As can be seen above, there only exists slight linguistic differences between Serbian and Croatian. However, using linguistic factors on their own is unreliable as drawing boundaries is not simple and is often done in semi-arbitrary manners. Thus the measure of mutual intelligibility can be used to decide the language–dialect status of two varieties.

Mutual Intelligibility

Mutual intelligibility refers to the ability of speakers of two different varieties to understand each other without prior exposure or special efforts. This is a useful factor to consider, because logically if two variations are mutually unintelligible, they count towards different languages, however the opposite is not always true. In other words if two varieties are mutually intelligible, they cannot be said to necessarily belong to the same language. This is primarily due to mutual intelligibility thresholds. Some studies, such as Mair (1991) use a 50 percent threshold, meaning that if more than 50 percent of a conversation is understood by speakers of the two varieties, the two varieties count as mutually intelligible. This threshold is somewhat arbitrary, though higher percentage thresholds are not easily justifiable either. Fortunately for us, Serbian and Croatian are mutually intelligible, even with very high intelligibility thresholds.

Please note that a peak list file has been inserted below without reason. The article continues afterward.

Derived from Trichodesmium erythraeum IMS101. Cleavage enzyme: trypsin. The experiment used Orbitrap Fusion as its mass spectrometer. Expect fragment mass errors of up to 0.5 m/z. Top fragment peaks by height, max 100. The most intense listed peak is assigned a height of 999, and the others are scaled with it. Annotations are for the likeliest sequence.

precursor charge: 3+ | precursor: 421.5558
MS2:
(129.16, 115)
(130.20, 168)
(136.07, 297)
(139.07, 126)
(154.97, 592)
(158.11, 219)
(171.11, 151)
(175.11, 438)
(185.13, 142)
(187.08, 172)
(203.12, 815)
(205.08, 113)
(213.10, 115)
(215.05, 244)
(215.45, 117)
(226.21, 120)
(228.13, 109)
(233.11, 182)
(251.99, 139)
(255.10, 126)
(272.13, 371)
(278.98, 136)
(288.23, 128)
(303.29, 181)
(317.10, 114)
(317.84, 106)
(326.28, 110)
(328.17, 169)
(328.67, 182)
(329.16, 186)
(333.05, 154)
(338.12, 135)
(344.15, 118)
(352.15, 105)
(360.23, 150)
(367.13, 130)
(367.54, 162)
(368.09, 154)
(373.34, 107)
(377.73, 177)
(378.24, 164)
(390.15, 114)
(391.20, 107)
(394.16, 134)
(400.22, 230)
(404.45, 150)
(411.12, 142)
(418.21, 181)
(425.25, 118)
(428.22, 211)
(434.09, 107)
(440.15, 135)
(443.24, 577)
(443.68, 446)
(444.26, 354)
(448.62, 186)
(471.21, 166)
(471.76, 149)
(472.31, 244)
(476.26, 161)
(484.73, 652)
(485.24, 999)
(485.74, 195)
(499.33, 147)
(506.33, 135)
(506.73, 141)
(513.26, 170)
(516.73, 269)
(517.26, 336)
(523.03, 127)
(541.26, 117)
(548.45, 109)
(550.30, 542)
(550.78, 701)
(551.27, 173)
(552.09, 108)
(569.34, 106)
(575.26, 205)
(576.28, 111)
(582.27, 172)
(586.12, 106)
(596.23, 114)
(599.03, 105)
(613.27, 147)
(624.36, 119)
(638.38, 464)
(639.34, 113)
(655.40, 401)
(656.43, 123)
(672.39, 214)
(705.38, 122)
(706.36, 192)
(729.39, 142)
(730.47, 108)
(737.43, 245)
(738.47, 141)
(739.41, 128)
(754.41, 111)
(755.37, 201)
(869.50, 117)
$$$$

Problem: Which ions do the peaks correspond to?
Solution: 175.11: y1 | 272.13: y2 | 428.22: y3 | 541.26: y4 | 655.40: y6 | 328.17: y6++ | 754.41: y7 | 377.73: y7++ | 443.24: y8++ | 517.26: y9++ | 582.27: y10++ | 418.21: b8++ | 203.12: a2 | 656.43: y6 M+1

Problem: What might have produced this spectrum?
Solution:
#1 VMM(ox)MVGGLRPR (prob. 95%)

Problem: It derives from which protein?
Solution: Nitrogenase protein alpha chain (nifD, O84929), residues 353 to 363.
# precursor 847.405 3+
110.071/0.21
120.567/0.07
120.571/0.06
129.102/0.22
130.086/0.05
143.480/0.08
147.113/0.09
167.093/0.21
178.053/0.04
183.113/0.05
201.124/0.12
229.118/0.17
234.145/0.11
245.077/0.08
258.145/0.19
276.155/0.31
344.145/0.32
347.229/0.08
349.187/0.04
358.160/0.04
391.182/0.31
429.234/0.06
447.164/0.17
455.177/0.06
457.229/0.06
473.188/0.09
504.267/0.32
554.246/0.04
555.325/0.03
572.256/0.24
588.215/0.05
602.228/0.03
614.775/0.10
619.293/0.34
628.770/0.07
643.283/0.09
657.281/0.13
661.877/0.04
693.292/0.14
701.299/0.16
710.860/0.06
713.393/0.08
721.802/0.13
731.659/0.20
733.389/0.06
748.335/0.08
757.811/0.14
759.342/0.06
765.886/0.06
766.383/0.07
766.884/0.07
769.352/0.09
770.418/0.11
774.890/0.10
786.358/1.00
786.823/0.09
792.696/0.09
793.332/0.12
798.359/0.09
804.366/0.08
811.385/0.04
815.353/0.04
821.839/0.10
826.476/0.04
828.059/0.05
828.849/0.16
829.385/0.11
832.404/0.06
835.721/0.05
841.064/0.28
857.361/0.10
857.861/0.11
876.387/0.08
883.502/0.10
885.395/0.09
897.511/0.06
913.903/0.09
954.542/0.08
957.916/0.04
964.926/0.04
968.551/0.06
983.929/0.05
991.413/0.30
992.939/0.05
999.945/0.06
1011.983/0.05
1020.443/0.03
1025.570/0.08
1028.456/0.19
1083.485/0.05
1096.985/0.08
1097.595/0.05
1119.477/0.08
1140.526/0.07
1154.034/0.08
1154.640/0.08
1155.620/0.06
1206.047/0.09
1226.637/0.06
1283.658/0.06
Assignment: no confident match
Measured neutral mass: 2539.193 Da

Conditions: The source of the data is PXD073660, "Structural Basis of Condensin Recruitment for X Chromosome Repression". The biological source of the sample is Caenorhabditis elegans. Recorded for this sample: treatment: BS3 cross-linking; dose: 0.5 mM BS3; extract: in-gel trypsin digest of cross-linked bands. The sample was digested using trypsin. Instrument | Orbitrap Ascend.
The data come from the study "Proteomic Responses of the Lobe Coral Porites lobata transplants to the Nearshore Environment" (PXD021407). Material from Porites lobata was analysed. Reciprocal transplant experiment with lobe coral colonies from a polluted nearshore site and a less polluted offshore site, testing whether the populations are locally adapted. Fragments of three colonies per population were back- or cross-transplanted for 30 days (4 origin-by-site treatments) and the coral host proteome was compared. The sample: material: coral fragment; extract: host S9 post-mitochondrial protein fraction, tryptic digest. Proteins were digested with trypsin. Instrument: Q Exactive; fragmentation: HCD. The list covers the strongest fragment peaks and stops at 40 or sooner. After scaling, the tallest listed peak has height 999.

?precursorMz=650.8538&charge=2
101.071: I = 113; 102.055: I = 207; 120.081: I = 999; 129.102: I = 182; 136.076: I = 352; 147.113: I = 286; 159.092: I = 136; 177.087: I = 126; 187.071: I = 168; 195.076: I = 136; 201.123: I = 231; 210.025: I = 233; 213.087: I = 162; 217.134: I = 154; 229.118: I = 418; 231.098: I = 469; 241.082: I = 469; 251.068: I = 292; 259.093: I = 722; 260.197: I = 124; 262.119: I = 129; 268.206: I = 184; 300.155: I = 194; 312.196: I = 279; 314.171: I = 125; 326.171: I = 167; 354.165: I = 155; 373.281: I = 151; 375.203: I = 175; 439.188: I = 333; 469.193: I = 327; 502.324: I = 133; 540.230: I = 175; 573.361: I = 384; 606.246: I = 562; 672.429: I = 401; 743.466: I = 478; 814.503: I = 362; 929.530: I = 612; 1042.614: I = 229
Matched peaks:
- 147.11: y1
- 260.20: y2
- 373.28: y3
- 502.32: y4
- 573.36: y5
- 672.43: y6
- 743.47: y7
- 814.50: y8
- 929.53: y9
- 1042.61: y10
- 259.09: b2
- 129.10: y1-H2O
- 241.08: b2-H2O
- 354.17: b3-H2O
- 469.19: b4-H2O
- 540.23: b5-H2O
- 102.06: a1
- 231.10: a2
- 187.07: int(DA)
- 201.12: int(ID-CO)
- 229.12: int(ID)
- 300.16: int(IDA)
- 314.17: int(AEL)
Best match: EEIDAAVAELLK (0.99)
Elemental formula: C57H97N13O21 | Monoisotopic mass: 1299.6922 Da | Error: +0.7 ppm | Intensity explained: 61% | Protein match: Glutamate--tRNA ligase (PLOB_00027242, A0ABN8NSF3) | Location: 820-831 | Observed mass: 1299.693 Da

The continuum of dialects

Continuum of dialects is a phenomenon concerning language and geographical location where, similar to a gradient, shifts in language occur slowly as we move from one point of the map to another. Linguistic differences between language varieties of two neighboring places (e.g. city or town) are often small. Furthermore, the varieties are generally mutually intelligible. However, the further away we move, the more different and the less mutually intelligible the varieties become. Additionally, there also exists variety in language within a single location (e.g. a city or town). Because of the continuum of dialects, drawing lines between varieties of a language is very difficult, whether it be geographic lines, or separation regarding to what dialect a variety belongs to. Thus, linguistic factors and mutual intelligibility are not enough to determine the status of two varieties and social factors need to be taken into consideration as well.